Grammy-nominated artist Sophie dies aged 34: We take a look at her career in five tracks

The artist collaborated with the likes of Madonna, Charli XCX and Nile Rodgers

(FILES) In this file photo taken on April 19, 2019 SOPHIE performs at Mojave Tent during the 2019 Coachella Valley Music And Arts Festival on April 19, 2019 in Indio, California.    Scottish electronic pop producer Sophie has died at the age of 34 in a "terrible accident", the artist's record label said in a statement on January 30, 2021. / AFP / GETTY IMAGES NORTH AMERICA / Frazer Harrison
Beta V.1.0 - Powered by automated translation

Pop music has lost an innovative voice.

Experimental artist and producer Sophie, full name Sophie Xeon, died on Saturday after falling from the balcony of her apartment in Athens, Greece. She was 34 years old.

The news was announced through a joint statement by Sophie's family and UK record label Transgressive Records.

"Tragically our beautiful Sophie passed away this morning after a terrible accident," it read.

"True to her spirituality she had climbed up to watch the full moon and accidentally slipped and fell. She will always be here with us. The family thank everyone for their love and support and request privacy at this devastating time."

The statement went on to hail the transgender artist's career and for her work on expanding the sound of modern dance and pop music through her innovative production approach.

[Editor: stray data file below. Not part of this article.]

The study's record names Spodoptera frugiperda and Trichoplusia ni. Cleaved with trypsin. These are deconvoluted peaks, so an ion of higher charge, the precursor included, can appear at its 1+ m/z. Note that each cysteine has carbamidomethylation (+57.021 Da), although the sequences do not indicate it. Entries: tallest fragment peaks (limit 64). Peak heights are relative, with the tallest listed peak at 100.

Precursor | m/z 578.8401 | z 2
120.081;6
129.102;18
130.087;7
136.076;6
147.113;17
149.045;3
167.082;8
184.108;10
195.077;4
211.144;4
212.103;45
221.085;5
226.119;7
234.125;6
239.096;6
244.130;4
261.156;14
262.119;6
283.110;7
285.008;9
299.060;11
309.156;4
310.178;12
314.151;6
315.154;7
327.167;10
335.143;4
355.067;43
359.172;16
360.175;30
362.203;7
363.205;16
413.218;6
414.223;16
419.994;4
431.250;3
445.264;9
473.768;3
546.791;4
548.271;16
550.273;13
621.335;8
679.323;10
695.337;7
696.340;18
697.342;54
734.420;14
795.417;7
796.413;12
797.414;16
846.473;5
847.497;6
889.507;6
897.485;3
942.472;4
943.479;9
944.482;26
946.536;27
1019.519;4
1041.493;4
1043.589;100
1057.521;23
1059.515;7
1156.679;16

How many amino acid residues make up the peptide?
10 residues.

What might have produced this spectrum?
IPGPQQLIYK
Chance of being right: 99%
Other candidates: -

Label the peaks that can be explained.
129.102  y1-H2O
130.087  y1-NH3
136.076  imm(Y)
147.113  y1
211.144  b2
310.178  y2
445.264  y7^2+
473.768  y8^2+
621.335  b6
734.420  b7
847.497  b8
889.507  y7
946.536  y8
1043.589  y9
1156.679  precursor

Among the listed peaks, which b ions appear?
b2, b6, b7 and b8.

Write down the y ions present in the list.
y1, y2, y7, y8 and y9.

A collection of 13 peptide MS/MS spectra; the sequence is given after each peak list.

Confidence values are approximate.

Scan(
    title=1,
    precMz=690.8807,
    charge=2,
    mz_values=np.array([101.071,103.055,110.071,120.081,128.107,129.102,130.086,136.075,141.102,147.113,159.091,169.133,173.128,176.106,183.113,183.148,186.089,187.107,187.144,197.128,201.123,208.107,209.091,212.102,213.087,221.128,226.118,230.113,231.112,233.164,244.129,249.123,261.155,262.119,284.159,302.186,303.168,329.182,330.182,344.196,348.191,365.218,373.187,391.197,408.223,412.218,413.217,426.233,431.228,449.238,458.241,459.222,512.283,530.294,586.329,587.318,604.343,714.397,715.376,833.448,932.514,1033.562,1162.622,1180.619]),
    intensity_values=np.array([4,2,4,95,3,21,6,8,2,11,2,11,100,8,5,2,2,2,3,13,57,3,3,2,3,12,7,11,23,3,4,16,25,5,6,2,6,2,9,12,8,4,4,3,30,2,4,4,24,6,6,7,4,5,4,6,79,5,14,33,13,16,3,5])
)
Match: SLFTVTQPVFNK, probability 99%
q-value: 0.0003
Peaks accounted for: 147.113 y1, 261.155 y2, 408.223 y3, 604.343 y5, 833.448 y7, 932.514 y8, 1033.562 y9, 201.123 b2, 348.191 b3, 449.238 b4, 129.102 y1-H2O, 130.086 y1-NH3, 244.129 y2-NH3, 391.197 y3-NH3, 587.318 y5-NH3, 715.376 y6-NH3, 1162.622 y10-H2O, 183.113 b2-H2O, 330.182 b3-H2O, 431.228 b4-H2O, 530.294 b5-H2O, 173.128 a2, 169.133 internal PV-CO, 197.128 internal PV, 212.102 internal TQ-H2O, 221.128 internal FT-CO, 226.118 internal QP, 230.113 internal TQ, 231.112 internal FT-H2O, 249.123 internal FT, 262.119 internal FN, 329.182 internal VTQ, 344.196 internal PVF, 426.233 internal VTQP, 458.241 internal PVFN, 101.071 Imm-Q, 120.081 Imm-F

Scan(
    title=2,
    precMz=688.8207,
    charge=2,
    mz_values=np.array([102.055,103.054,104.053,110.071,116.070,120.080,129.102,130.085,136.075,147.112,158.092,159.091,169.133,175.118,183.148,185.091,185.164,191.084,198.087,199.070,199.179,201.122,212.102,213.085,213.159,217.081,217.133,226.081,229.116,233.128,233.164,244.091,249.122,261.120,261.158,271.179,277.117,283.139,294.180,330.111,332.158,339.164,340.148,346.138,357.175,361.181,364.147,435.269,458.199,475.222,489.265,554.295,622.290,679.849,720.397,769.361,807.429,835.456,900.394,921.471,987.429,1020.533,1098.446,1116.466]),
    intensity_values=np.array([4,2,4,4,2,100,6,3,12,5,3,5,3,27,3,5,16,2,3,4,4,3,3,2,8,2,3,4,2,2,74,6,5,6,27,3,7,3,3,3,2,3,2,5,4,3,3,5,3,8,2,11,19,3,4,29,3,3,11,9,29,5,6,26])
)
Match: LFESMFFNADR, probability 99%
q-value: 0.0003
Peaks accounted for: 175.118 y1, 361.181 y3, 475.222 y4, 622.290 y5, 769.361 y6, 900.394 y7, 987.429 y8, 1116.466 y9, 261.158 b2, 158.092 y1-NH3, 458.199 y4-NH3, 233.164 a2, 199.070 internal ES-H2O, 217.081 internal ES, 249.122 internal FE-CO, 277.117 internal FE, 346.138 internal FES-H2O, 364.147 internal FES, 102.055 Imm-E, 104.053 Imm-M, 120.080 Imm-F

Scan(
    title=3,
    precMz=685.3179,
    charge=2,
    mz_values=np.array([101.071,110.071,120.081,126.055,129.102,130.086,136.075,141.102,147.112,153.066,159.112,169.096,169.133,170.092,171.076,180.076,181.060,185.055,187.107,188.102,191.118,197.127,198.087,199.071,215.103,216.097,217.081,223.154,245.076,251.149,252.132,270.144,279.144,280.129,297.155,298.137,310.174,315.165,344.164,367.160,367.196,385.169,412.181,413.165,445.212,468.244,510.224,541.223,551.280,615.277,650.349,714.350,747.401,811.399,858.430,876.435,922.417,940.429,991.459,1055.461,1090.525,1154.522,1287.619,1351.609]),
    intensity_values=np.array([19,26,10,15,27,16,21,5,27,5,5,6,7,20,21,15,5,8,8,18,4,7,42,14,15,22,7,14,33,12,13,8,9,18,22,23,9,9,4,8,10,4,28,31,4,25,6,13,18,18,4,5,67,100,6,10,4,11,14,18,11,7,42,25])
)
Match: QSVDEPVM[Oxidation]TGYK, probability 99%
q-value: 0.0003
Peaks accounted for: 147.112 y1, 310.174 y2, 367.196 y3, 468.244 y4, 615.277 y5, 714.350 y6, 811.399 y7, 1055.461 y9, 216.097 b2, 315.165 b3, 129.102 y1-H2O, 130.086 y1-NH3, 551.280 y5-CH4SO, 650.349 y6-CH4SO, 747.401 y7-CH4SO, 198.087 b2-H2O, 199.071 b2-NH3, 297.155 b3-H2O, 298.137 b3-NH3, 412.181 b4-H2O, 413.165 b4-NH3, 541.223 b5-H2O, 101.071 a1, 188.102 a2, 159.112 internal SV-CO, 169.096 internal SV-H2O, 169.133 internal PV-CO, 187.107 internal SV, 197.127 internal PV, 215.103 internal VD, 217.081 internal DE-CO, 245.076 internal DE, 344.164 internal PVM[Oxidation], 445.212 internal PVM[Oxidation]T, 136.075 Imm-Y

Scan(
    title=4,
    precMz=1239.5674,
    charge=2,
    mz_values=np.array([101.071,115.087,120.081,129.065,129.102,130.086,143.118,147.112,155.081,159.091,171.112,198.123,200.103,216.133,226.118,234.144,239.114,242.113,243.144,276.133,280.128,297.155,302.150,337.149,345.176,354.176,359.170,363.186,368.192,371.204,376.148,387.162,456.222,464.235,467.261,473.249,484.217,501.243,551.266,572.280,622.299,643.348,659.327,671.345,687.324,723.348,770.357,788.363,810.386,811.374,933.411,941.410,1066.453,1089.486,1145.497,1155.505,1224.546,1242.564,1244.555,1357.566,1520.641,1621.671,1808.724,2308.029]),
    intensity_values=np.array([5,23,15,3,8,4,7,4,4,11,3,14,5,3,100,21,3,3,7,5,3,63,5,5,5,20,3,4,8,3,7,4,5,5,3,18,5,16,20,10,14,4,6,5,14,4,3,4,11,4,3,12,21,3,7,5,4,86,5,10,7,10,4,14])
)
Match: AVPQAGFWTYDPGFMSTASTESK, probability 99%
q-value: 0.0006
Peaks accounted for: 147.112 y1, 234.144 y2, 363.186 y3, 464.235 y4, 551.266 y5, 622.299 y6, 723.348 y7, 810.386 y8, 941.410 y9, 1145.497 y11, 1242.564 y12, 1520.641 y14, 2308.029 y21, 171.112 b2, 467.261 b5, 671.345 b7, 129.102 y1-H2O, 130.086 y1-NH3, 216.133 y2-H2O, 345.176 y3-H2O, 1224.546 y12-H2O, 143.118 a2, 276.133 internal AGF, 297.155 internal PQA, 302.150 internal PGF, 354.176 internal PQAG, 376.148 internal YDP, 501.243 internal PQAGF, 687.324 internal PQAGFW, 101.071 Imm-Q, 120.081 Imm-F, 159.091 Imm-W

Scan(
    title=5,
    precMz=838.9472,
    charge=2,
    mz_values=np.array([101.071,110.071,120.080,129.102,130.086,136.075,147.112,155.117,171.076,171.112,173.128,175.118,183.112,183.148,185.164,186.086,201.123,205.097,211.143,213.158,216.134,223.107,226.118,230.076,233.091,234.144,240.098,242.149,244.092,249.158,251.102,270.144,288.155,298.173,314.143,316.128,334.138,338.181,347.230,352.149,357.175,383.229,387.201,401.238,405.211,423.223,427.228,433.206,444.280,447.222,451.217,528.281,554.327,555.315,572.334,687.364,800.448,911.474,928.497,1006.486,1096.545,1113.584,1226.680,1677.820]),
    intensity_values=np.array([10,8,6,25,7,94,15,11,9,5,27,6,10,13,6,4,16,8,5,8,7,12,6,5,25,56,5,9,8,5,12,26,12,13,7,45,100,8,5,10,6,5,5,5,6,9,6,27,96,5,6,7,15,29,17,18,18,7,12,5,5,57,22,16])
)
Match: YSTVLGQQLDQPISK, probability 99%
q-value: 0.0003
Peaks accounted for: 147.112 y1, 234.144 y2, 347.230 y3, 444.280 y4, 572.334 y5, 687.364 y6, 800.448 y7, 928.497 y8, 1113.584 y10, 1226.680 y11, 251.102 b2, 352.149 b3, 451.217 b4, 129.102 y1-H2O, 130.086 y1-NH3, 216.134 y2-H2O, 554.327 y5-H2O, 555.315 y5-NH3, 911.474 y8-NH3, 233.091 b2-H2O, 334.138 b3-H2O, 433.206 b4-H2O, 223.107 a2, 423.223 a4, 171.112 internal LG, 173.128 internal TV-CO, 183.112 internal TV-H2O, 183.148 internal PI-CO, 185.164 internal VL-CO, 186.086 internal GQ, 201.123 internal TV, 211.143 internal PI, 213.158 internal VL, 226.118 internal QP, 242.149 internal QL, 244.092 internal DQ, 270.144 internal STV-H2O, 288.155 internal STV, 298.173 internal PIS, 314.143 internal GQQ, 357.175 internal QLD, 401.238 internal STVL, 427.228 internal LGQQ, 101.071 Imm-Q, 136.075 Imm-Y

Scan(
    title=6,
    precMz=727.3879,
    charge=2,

"She was a pioneer of a new sound, one of the most influential artists in the last decade,” it said. “Not only for ingenious production and creativity but also for the message and visibility that was achieved. An icon of liberation.”

In testament to her varied music, an eclectic array of artists, from major pop stars to indie acts, posted tributes online.

UK singer Sam Smith led the condolences by describing the news as "heartbreaking".

He added: "The world has lost an angel. A true visionary and icon of our generation. Your light will continue to inspire so many for generations to come. Thinking of Sophie’s family and friends at this hard time.”

Producer and founder of the band Chic, Nile Rodgers recalled collaborating with Sophie in 2019 at London's Southbank Centre: "You were one of the most innovative, dynamic, and warm persons I had the pleasure of working with."

While Kele Okereke, UK artist and frontman of indie rock group Bloc Party posted a 2020 video of him playing guitar along to Sophie's 2015 breakout track Bipp. "'I am very saddened to hear the news of Sophie's passing today. She was a true visionary," he said.

Who was Sophie?

Born in Glasgow in 1986, Sophie's music career didn't begin until 2009, when she joined the electro band Motherland and provided the background score for the Dutch short film Dear Mr / Mrs.

After receiving some favourable press with 2013 debut single Nothing More to Say, Sophie fulfilled that potential with blazing Bipp. Full of serrated synth riffs and muscular percussion, the song appeared in numerous end-of-year lists for best songs, with critics hailing her "hyperkinetic take" on dance music.